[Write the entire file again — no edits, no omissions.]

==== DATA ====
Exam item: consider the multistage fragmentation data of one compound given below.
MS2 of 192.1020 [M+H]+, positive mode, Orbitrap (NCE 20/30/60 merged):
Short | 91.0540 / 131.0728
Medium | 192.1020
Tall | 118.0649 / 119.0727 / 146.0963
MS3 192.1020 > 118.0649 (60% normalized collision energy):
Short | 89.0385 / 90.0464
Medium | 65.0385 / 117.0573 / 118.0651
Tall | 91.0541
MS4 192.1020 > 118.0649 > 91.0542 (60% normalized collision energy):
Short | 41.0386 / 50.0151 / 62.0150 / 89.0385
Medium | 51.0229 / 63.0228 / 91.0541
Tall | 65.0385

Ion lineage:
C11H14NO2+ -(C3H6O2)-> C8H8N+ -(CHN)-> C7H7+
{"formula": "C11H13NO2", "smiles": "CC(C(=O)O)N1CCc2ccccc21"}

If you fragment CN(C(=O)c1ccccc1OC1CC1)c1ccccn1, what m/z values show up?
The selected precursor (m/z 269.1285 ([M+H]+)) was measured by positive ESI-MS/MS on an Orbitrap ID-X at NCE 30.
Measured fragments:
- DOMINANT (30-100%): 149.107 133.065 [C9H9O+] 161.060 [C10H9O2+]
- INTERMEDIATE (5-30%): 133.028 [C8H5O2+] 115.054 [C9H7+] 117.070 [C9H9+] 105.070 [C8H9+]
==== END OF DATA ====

Exam item: consider the multistage fragmentation data of one compound given below.
MS2 of 192.1020 [M+H]+, positive mode, Orbitrap (NCE 20/30/60 merged):
Short | 91.0540 / 131.0728
Medium | 192.1020
Tall | 118.0649 / 119.0727 / 146.0963
MS3 192.1020 > 118.0649 (60% normalized collision energy):
Short | 89.0385 / 90.0464
Medium | 65.0385 / 117.0573 / 118.0651
Tall | 91.0541
MS4 192.1020 > 118.0649 > 91.0542 (60% normalized collision energy):
Short | 41.0386 / 50.0151 / 62.0150 / 89.0385
Medium | 51.0229 / 63.0228 / 91.0541
Tall | 65.0385

Ion lineage:
C11H14NO2+ -(C3H6O2)-> C8H8N+ -(CHN)-> C7H7+
{"formula": "C11H13NO2", "smiles": "CC(C(=O)O)N1CCc2ccccc21"}

If you fragment CN(C(=O)c1ccccc1OC1CC1)c1ccccn1, what m/z values show up?
The selected precursor (m/z 269.1285 ([M+H]+)) was measured by positive ESI-MS/MS on an Orbitrap ID-X at NCE 30.
Measured fragments:
- DOMINANT (30-100%): 149.107 133.065 [C9H9O+] 161.060 [C10H9O2+]
- INTERMEDIATE (5-30%): 133.028 [C8H5O2+] 115.054 [C9H7+] 117.070 [C9H9+] 105.070 [C8H9+]